Releasing Debts: Deuteronomy 15
I’m deviating from the typical format for this edition. I’ll regret that later.
Coming to Deuteronomy 15 brings us to the instructions for the Sabbath Year. This idea cuts against the grain of nearly every principle of business growth that we modern people can imagine. What is it?
Put simply, it’s the principle of the Sabbath for each week applied on an annual scale. The weekly Sabbath was simple: work six days, take a day to focus on worship and rest. Keep that day holy, after all, is one of the Ten Commandments. The Sabbath Year expanded this to the command to work six years and then take the seventh off.
Yet the Sabbath Year was not just about the Sabbath for the land. In fact, this chapter focuses on another aspect. In the Sabbath Year, the Israelites were to cancel the debts of their countrymen. Those in slavery to satisfy debt were to be released, and sent out with gifts from their former masters.
It was an important reminder for Israel. A reminder that all the people belonged to God. The people belonged to one another as part of the community, bearing responsibility and privilege among the nation, but permanent ownership was reserved to God. This also cut against developing exploitative business deals, since there was no way in which a long-term debt could be carried over. After seven years, at the most, it was over. (By the way, ever wondered why the general standard for your credit report, and sometimes driving record, is seven years? Some situations have shortened it to three, but many debt items are…seven. Tell me again that the Bible hasn’t informed our culture.)
What do we learn from this?
People are not placed in community, side-by-side with us, for us to exploit. It is appropriate that hard work is rewarded. It is appropriate that legitimate work is rewarded. Those who have worked and found success should not be punished for it.
But those who have fallen on hard times should not be locked into a permanent crisis because of ill fortune. Laziness and sloth? That will return on their heads rather quickly, but over the course of time there is no right to block someone’s efforts to return to productive work. Note that the Israelites were never commanded to support free-loading: those heavily indebted found themselves working for their creditors. In due time, their debt was satisfied and they returned to working for themselves—at no time did they luff about and do nothing.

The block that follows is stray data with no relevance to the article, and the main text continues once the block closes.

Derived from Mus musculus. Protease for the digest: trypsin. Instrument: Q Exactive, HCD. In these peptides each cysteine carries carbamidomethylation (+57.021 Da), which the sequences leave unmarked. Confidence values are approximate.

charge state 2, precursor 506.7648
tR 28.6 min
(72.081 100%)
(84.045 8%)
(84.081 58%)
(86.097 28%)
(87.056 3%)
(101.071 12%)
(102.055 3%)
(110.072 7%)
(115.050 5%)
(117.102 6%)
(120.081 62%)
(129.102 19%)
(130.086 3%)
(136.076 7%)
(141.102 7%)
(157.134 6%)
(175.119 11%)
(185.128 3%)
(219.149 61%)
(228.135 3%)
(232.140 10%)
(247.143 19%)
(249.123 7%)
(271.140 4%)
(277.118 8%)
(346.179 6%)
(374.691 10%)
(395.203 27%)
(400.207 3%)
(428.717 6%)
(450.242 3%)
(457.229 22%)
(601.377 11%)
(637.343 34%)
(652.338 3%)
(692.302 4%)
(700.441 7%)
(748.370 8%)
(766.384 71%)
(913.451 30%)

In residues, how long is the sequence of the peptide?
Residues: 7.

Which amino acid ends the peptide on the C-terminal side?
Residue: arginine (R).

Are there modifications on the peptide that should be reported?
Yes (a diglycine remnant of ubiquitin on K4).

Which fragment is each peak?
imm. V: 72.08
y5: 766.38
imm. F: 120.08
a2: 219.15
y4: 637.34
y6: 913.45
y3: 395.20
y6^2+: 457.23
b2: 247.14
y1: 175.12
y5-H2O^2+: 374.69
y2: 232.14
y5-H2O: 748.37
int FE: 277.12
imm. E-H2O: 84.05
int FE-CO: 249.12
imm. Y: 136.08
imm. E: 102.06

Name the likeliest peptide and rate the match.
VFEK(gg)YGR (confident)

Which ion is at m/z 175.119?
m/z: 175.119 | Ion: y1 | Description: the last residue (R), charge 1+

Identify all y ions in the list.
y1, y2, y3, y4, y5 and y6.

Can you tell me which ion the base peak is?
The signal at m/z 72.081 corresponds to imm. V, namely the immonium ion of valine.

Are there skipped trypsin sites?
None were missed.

We need to find a way back to an economy that develops this idea. It needs to value work. Work is valuable to society, it is valuable to those who work, and it should produce for our needs. It needs to allow for the negative consequences of inactivity to happen and to provide a safety net for unwarranted misfortune. (It is, after all, different for a farm to fail because you didn’t work it and for it to fail because of a hail storm.) It also needs to provide for opportunities to try again. And again—after enough time to figure out what went wrong.
In short, a system that is based on the assumption that all people have value. This requires recognizing that, well, all people have value. Then allowing for actions to have consequences, even if those are unpleasant. Six years of work just to satisfy debt is pretty unpleasant, after all. Why would anyone do this? Because they see that all people have value before the Creator of the Universe, and that our goal is to glorify God, not enrich ourselves.
There is a pattern here for economic consideration that allows hard work to build wealth without exploitation. There is a pattern here for misfortune to be mitigated. If we would recognize that the Creator God is also viable as an economist, we would no well for ourselves.
Nerd Note: Deuteronomy 15:4 and 15:11. Read both. Conflict? Yes and no. There should be no poor, if there is obedience. That’s the first verse. The second one? Points out that there will be poor. When there is disobedience, there are hardships. In Israel at the time, there were poor because of two sets of disobedience. The first was the ones who refused to work: they were poor due to laziness and ignoring God’s commands. The second was the ones who faced misfortune: they were poor due to the sin of their countrymen with means who would not help.
Part of our national woe is that we treat, depending on philosophy, all poor as belonging in the same group and apply the same remedy. That wasn’t the case then. It’s not the case now. It won’t work any better for us than it did in Israel, and so we always have the poor. Not because people have to be poor, but because we disobey God.